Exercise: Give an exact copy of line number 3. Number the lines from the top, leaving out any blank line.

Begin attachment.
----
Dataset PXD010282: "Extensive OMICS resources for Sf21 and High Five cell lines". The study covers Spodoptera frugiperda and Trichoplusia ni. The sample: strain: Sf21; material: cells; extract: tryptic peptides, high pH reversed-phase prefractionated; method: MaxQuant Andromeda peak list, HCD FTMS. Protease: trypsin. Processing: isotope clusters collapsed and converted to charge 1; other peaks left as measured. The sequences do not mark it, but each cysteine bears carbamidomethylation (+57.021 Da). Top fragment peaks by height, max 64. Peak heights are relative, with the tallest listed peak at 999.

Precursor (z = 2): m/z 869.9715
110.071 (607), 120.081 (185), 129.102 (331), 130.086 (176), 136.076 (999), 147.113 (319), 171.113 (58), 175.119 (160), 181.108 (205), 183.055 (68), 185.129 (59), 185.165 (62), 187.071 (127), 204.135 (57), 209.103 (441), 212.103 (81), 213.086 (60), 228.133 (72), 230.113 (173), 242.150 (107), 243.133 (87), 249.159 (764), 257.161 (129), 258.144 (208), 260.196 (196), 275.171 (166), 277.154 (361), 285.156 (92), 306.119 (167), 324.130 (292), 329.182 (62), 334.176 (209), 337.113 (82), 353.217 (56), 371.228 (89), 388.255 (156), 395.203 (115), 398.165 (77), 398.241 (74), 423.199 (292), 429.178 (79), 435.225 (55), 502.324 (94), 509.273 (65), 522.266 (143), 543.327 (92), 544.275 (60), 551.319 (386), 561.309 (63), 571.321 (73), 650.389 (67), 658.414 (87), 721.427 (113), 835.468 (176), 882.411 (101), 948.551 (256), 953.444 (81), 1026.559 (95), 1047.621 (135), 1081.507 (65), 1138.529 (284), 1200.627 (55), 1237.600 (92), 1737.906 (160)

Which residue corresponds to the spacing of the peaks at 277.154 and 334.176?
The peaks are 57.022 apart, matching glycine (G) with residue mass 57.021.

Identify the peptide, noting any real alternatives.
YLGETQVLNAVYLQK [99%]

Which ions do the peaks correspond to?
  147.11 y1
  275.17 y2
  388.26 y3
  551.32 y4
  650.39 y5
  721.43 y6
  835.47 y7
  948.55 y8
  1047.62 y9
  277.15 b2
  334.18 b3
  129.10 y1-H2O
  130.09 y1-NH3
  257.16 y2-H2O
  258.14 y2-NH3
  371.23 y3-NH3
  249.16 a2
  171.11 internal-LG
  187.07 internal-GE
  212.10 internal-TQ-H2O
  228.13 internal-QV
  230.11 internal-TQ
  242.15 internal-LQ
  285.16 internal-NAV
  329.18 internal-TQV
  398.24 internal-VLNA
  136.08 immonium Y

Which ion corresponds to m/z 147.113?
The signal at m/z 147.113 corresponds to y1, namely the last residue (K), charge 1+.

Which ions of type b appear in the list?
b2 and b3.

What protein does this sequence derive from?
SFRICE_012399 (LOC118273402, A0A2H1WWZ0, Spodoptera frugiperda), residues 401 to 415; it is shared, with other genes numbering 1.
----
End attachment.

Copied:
110.071 (607), 120.081 (185), 129.102 (331), 130.086 (176), 136.076 (999), 147.113 (319), 171.113 (58), 175.119 (160), 181.108 (205), 183.055 (68), 185.129 (59), 185.165 (62), 187.071 (127), 204.135 (57), 209.103 (441), 212.103 (81), 213.086 (60), 228.133 (72), 230.113 (173), 242.150 (107), 243.133 (87), 249.159 (764), 257.161 (129), 258.144 (208), 260.196 (196), 275.171 (166), 277.154 (361), 285.156 (92), 306.119 (167), 324.130 (292), 329.182 (62), 334.176 (209), 337.113 (82), 353.217 (56), 371.228 (89), 388.255 (156), 395.203 (115), 398.165 (77), 398.241 (74), 423.199 (292), 429.178 (79), 435.225 (55), 502.324 (94), 509.273 (65), 522.266 (143), 543.327 (92), 544.275 (60), 551.319 (386), 561.309 (63), 571.321 (73), 650.389 (67), 658.414 (87), 721.427 (113), 835.468 (176), 882.411 (101), 948.551 (256), 953.444 (81), 1026.559 (95), 1047.621 (135), 1081.507 (65), 1138.529 (284), 1200.627 (55), 1237.600 (92), 1737.906 (160)